"The most expectant mother in the world."
"The most expectant mother in the world."
So Mrs. Harry Holt of Creswell, Ore., was called as she awaited the arrival of "octuplets."
She and her husband were already the parents of six children. Now they knew they were to have eight more — four boys, four girls, all orphans from Korea.
In mid-December, 1954, the Holts heard a lecture during which Dr. Bob Pierce and Dr. Frank Phillips of World Vision, Inc., showed a film called "Dead Men on Furlough." The movie, which touched the Holts deeply, depicted the desperate plight of children left behind by G. I. soldiers in Korea. "I couldn't forget those under-nourished bodies, those tiny outstretched arms," Holt says today. "Neither of us could And then, suddenly, without either of us mentioning it to the other, we knew we could and should do something about those little unwanted creatures."
The Holts were secure financially. Though there had been some years of severe struggle when they first came from South Dakota in 1937, a sawmill Harry built had prospered and now they lived comfortably on a large farm in a 13-room home called the Pink mansion. It was here that they held a family meeting to talk H. P. Sconce about the Korean orphans. The family in conclave decided at first to sponsor several orphans by sending funds to Korea. But gradually the Holts concluded that they should adopt a Korean child and bring him to this country.
Harry flew to Korea. There he traveled by jeep throughout the war shattered country he saw children starving to death on the streets and even in orphanages. He learned that many of the children were being hidden by | their ashamed mothers. The Koreans had never had a race problem, but when these fatherless children played with Koreans, trouble ensued.
The Korean kids often mobbed their playmates of mixed blood and in some cases murdered them, leaving their bodies to be found in irrigation ditches or to be washed up on the beaches. Harry Holt decided that he must personally bring home as many as possible of these pathetic youngsters and get others to do the same. He had a problem, however, because the government would not permit an American family to adopt more than two foreign children. Harry wrote his wife. She, in turn, got 78 of her neighbors to help petition Sen. Richard Neuberger to sponsor a bill in Congress which would authorize the bringing home of at least eight orphans.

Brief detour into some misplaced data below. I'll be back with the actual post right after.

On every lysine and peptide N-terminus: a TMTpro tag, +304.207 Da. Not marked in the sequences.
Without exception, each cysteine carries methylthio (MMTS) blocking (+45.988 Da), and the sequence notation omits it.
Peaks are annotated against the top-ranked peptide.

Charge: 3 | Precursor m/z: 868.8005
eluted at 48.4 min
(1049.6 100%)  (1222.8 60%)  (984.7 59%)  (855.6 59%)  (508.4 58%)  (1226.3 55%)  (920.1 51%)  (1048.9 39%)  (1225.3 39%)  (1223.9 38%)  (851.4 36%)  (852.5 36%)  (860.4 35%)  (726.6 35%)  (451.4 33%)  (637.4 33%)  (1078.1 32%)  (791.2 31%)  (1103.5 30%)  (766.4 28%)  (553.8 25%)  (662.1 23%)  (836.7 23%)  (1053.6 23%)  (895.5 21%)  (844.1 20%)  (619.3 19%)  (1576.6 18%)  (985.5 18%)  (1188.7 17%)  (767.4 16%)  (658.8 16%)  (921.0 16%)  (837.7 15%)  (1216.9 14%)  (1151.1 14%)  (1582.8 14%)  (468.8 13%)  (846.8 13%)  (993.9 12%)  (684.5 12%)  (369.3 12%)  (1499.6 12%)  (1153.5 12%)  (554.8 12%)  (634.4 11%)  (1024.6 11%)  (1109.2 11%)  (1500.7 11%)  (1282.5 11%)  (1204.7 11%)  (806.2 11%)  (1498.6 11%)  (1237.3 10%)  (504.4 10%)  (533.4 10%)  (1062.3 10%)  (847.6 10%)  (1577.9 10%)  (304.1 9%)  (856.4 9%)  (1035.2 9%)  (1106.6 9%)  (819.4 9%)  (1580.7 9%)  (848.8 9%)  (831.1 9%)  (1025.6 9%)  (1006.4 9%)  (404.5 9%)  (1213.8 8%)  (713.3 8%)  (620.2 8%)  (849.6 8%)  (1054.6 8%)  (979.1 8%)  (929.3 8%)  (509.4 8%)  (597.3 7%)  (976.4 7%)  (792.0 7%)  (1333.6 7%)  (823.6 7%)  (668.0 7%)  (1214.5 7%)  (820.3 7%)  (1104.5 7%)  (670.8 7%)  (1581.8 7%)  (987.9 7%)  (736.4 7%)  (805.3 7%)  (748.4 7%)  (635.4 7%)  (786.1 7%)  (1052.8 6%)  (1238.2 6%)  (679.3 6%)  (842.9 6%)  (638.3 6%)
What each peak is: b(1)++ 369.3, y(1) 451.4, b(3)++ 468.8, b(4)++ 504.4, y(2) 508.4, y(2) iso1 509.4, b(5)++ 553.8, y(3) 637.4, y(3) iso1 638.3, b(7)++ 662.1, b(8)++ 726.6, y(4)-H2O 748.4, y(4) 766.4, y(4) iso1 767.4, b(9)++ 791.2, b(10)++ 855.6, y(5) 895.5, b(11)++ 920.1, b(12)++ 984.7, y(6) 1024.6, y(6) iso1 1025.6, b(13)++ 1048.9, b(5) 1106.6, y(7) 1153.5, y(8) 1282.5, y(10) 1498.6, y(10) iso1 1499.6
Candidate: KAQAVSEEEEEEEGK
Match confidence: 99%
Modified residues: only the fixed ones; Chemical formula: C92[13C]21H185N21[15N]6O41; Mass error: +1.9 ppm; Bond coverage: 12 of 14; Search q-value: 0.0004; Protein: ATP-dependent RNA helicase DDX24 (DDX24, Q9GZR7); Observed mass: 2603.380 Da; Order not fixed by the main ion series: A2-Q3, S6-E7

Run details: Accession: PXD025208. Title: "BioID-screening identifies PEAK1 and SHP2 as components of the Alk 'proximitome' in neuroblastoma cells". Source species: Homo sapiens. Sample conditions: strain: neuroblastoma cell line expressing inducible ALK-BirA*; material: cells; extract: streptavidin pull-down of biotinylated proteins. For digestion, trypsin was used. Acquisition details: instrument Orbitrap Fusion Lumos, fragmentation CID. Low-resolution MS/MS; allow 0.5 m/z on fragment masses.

The Senator responded vigorously by personally contacting senators and house members and arranging for a special meeting of the Judiciary committee. Exactly seven minutes before midnight of the day Congress adjourned in 1955, the bill was passed by a unanimous vote of both Democrats and Republicans. By October, 1955, Harry had gathered together 12 little ones. Arrangements had been made for a family in Michigan to adopt one of them. Another was going to a couple in Corpus Christi, and two children were ready for adoption by a family in Portland, Ore. All the rest were to belong to the Holts.
With the help of an Irish nurse. Harry and his charges headed for home. It was a topsy-turvy trip. Some of the brood got stomach flu. A three-year-old lost his shoe; a 16-month-old fell out of a chair in a Tokyo airport. All of them seemed to have colds: their noses ran. Diapers were changed on an ever-rotating assembly line. A typhoon held up the plane for two days. Engine trouble sent it back to Wake Island for the loss of still another day. Finally they landed at Portland.
More than a thousand people were there to meet them. There were newsmen, radio and TV people. And Mrs. Holt was there with her son and five daughters. It was 1 a. m before quiet came to the Holt farm. But just before they retired, Harry and his wife tiptoed into the nursery. Stepping between the rows of cribs, Harry gathered up an infant and cradled her lovingly in his arms. "Lord," he prayed, "you know how much we love these children. I've done my best to care for them so far. Help us to take care of them in their new home and bring them up for Thee."
The Holts are now directly supporting 36 orphans in Korea and have an office force there for other adoptions. Mrs. Holt and a neighbor handle American details at the farm. More than 350 adoptions are now in different stages of completion, and about 150 families are waiting home investigations.
Occasionally Mrs. Holt will be asked to show the birth announcement the family sent out to friends in October, 1955. A large stork carrying eight children in its bill is super-imposed upon the outline of an airliner and the name of each infant is listed above a note of welcome and thanksgiving. But the spirit of the Holts' contribution is crystallized in the three verses from Isaiah printed at the bottom of this card:
"Fear not: for I am with thee: I will bring thy seed from the east, and gather thee from the west; I will say to the north, Give up: and the south, Keep not back: bring my sons from far, and my daughters from the end of the earth; . . for I have created him for my glory."
(From the magazine Guideposts and copyright, 1957, by Guideposts Associates,Inc., Carmel, N. Y.)
(Distributed by The Register and Tribune Syndicate)